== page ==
NEW YORK (TheStreet) -- The broader markets are slightly in the red to wrap up the holiday-shortened trading week. Joining TheStreet's Jeanne Yurman is Peter Cardillo, chief market economist at Rockwell Global Capital, discussing 2014's prospects.
In the near-term, Cardillo said the markets seem slightly overbought and should have a small correction to the tune of 1% to 2%.
Beyond that, however, 2014 should be another solid year, although not quite as good as 2013.
He added that the markets will likely endure a pullback of roughly 8% sometime late in the first calendar quarter of 2014.
But investors will likely gobble up the dip, based on strong fundamentals and increasing earnings quality. Cardillo said the economy should continue to grow somewhere in the 3% to 3.25% range.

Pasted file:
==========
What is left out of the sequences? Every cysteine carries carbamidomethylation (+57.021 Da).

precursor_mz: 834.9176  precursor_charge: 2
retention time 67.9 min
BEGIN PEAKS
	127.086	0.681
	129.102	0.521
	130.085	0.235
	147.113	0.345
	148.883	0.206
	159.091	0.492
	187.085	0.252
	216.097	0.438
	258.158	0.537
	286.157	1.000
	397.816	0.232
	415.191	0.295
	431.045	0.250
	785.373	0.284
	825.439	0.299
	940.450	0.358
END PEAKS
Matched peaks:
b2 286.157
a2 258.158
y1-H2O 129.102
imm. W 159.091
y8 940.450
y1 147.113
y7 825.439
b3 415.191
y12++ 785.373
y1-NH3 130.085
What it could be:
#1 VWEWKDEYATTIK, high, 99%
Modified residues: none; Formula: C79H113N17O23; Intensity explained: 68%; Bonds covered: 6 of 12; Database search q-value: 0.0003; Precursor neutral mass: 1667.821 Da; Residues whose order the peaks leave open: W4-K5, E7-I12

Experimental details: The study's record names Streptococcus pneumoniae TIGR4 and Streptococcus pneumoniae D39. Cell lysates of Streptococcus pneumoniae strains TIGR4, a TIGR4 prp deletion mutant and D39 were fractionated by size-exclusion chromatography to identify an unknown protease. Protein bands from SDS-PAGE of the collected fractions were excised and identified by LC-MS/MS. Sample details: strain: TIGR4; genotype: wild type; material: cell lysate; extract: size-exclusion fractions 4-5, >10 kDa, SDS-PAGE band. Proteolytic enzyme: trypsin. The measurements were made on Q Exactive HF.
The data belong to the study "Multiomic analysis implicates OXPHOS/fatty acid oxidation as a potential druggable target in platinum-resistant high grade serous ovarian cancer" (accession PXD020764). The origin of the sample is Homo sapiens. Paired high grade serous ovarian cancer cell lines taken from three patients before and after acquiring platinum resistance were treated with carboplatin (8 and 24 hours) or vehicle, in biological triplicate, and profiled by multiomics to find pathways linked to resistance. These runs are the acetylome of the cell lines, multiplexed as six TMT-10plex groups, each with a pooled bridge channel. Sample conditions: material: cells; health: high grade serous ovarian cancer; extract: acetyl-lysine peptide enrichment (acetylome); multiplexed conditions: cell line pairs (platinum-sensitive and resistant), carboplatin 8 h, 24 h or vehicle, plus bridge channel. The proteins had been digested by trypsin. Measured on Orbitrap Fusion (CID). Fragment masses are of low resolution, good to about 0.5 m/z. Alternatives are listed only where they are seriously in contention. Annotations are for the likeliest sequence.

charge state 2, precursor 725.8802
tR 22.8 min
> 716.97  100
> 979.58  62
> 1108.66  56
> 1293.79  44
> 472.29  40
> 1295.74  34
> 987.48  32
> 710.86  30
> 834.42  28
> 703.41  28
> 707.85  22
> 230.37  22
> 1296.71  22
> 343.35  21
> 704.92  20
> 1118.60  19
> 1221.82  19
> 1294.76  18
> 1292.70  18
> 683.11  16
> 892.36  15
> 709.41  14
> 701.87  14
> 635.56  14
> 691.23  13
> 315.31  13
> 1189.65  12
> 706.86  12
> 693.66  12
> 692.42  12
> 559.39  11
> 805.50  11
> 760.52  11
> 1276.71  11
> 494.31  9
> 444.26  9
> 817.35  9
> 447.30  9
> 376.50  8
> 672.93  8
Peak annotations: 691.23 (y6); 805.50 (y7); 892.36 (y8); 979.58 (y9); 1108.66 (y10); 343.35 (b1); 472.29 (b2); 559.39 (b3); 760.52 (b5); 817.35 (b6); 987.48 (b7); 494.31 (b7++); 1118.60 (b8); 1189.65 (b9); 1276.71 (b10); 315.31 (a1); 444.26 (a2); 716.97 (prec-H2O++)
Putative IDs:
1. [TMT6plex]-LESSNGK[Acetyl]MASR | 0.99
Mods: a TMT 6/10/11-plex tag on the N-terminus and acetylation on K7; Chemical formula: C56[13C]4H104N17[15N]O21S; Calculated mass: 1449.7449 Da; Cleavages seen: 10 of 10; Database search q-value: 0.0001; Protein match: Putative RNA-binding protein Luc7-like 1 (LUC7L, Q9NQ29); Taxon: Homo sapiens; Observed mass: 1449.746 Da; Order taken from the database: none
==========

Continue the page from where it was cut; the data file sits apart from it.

Regarding the 10-year Treasury yield, he said that as long as it hovers near 3%, it shouldn't negatively affect equity prices.
However, he did warn that if the economy grows too rapidly, such as a 4% GDP growth rate, it would push bond yields higher and force the Federal Reserve to pull back on its easing program.
Cardillo concluded that that scenario was unlikely, but says investors should be aware of it. The most likely outcome is that the economy grows near 3% and the Fed leaves its monetary policy unaltered until early 2015.
-- Written by Bret Kenwell in Petoskey, Mich.
Bret Kenwell currently writes, blogs and also contributes to Robert Weinstein's Weekly Options Newsletter. Focuses on short-to-intermediate-term trading opportunities that can be exposed via options. He prefers to use debit trades on momentum setups and credit trades on support/resistance setups. He also focuses on building long-term wealth by searching for consistent, quality dividend paying companies and long-term growth companies. He considers himself the surfer, not the wave, in relation to the market and himself. He has no allegiance to either the bull side or the bear side.